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Degrowth, a Proposal for a Decent Life within Planetary Limits

The essay presents three degrowth premises that relate the concept of planetary boundaries to the political vision of a decent life for everyone. First, the premise of biophysical limits challenges strategies which require the continuous growth of material and energy usage. The relevance of the premise is amplified by research which shows that certain planetary limits have already been surpassed, thus eroding the reproductive capabilities of ecosystems and decreasing their beneficial impact on society. The author presents the argument of ecological economists, who find the underlying reasons for ecological crises in the universal application of market logic to all goods and services, even when they have fundamentally different characteristics of (re)production. The essay continues by providing a degrowth rejection of the discourse of ecomodernism. Technological solutions are capable of alleviating ecological crises, but cannot resolve them because the crises stem from the inadequate economic relations between nature and society. Secondly, the premise of egalitarian economy can be used to refute a causal link between growth and well-being. By building on the first premise, the author shows that biophysical limits impose a constraint on the material preconditions of well-being. The author holds that social equality is more important for well-being than growth or material abundance. Also, temporal analyses of social inequality show that economic growth in developed countries since the neoliberal turn has coincided with growing inequality and stagnation of well-being for the majority of people. Finally, the premise of holistic economics emphasizes the crucial roles of reproductive work and reproductive ecological services, which are commonly overlooked by the existing economic system due to its strict focus on monetary exchange. The author argues that the creation of paid services often coincides with the destruction and exploitation of the reproductive part of the economy. A holistic analysis of benefits and expenses therefore casts further doubt on the causality between growth and well-being.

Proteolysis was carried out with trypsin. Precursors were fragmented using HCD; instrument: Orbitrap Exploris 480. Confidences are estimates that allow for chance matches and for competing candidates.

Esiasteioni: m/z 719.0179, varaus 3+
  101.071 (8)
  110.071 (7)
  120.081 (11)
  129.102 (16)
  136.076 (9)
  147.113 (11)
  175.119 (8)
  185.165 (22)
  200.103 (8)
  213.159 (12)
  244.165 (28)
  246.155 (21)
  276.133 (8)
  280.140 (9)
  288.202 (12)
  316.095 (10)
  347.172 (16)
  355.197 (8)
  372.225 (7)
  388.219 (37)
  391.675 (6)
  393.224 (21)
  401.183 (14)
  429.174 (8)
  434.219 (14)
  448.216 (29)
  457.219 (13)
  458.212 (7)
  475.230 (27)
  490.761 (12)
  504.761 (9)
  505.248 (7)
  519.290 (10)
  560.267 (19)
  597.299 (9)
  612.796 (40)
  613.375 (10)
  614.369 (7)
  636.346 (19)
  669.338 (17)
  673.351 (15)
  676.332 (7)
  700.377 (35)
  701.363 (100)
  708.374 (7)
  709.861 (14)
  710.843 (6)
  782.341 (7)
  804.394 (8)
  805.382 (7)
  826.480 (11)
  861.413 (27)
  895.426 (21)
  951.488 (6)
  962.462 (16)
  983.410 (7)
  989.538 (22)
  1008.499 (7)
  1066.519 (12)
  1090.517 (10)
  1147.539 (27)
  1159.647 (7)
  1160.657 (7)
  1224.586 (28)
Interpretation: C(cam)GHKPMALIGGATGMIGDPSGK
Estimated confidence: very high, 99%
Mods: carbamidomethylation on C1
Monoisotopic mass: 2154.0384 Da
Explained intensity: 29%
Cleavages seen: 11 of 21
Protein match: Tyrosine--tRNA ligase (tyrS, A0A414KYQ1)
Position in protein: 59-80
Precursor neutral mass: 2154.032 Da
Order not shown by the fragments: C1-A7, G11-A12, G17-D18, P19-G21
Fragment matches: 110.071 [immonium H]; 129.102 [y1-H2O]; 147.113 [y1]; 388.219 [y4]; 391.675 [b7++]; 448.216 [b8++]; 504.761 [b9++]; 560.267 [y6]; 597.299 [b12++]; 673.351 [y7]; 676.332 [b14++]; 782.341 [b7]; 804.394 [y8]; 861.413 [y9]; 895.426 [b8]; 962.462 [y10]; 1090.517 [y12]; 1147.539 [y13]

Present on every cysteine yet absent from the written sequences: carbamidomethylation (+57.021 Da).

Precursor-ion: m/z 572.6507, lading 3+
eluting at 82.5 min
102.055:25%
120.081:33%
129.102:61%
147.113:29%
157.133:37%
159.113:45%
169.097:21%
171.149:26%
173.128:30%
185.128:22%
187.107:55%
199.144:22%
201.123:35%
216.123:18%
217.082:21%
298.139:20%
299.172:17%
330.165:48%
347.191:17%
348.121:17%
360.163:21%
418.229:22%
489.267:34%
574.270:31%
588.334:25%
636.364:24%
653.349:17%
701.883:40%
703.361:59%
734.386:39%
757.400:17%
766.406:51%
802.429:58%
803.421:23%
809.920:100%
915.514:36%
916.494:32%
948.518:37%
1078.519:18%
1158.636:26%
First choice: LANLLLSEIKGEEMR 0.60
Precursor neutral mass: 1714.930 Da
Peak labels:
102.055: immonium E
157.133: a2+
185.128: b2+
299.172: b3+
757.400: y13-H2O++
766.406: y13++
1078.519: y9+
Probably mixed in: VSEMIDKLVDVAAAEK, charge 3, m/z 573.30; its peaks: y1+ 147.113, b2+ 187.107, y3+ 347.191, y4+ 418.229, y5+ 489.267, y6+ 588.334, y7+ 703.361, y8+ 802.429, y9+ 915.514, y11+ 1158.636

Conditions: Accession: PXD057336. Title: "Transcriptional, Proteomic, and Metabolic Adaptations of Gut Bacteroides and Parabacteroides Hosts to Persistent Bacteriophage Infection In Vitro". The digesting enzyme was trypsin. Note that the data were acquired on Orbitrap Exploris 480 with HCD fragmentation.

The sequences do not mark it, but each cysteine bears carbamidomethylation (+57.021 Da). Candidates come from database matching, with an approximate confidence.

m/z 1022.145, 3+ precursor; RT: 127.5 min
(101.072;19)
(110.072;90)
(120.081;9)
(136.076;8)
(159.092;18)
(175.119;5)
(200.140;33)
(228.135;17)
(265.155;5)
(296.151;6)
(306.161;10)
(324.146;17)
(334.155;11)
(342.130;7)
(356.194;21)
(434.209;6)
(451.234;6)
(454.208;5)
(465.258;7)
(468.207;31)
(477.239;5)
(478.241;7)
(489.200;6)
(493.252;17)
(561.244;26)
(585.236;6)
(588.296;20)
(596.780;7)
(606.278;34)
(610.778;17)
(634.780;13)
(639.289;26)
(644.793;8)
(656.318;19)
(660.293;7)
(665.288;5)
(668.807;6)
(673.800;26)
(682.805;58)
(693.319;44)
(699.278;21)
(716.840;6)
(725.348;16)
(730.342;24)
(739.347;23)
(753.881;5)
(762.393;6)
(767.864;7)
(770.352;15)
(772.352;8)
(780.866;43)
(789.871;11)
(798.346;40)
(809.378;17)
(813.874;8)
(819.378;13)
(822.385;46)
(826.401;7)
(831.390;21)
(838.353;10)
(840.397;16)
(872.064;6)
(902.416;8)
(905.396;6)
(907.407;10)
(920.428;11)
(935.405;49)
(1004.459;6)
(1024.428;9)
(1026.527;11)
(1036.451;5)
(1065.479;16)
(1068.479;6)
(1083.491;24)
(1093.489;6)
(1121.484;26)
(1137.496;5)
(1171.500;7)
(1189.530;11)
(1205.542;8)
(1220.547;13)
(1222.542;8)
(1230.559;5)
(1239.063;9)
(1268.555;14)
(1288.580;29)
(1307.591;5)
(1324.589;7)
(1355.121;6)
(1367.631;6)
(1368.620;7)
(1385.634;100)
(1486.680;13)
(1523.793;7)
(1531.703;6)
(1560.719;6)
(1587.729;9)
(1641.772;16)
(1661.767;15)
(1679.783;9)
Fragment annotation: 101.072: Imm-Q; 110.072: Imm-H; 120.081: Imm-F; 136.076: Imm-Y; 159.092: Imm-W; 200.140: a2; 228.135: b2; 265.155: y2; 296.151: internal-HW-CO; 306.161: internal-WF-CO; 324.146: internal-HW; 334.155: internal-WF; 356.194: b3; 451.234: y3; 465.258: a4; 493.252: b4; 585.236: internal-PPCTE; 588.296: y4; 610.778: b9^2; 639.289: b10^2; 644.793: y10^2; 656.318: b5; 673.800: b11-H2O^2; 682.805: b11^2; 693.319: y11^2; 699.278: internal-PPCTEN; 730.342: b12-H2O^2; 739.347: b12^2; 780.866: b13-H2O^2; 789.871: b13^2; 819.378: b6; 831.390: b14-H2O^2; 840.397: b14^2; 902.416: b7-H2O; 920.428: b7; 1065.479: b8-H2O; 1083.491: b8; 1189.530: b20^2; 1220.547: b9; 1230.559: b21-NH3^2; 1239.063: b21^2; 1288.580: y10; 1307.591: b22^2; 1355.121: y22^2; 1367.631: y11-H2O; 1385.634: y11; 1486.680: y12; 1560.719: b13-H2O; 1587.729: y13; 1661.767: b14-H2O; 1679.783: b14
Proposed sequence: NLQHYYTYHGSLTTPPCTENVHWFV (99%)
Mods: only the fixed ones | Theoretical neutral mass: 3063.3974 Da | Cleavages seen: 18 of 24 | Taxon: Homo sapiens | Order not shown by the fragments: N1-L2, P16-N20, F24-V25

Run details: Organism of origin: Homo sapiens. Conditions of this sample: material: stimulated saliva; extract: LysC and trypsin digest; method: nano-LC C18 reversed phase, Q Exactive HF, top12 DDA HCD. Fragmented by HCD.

Article inside journal

Issue No. 273 - Degrowth / Housing Policies
Časopis za kritiko znanosti
2018 , volume volume 46 , issue issue 273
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